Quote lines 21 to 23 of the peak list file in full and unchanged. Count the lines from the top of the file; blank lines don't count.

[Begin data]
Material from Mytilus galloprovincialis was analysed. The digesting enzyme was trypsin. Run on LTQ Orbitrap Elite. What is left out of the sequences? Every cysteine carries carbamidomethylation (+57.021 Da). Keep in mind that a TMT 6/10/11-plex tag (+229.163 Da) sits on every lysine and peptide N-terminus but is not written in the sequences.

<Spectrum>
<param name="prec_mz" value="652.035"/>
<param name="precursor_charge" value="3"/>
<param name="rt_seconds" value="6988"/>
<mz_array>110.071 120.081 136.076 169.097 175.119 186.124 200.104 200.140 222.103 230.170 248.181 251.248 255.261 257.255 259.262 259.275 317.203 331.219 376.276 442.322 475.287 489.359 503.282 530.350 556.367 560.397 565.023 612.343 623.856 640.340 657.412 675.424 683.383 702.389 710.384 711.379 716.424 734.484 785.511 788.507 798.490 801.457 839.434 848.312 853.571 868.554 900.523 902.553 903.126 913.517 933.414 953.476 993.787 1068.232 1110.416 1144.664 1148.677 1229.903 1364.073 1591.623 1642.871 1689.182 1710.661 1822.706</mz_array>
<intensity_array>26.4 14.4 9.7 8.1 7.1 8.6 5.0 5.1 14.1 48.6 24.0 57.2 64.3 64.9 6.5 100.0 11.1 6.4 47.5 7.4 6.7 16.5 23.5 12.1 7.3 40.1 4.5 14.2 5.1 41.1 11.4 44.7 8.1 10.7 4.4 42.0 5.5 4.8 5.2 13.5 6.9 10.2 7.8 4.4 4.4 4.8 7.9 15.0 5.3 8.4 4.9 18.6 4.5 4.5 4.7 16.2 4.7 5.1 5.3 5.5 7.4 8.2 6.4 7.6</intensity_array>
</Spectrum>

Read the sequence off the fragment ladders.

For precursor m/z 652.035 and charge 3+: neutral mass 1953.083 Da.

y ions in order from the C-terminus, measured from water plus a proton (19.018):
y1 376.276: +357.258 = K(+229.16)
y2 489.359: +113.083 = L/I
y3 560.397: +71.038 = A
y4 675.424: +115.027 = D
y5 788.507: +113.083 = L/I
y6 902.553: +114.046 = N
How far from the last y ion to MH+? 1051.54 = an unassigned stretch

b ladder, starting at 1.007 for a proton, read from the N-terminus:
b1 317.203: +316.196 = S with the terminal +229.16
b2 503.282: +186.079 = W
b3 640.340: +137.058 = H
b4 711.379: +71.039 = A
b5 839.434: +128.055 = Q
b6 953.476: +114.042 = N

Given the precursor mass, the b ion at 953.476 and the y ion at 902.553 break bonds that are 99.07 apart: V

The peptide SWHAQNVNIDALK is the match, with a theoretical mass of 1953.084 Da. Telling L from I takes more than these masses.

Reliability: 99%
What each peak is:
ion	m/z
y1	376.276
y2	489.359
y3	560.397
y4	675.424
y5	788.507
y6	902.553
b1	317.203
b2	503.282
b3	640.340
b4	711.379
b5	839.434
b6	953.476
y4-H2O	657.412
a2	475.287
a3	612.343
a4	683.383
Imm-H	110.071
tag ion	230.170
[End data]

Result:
b2 503.282: +186.079 = W
b3 640.340: +137.058 = H
b4 711.379: +71.039 = A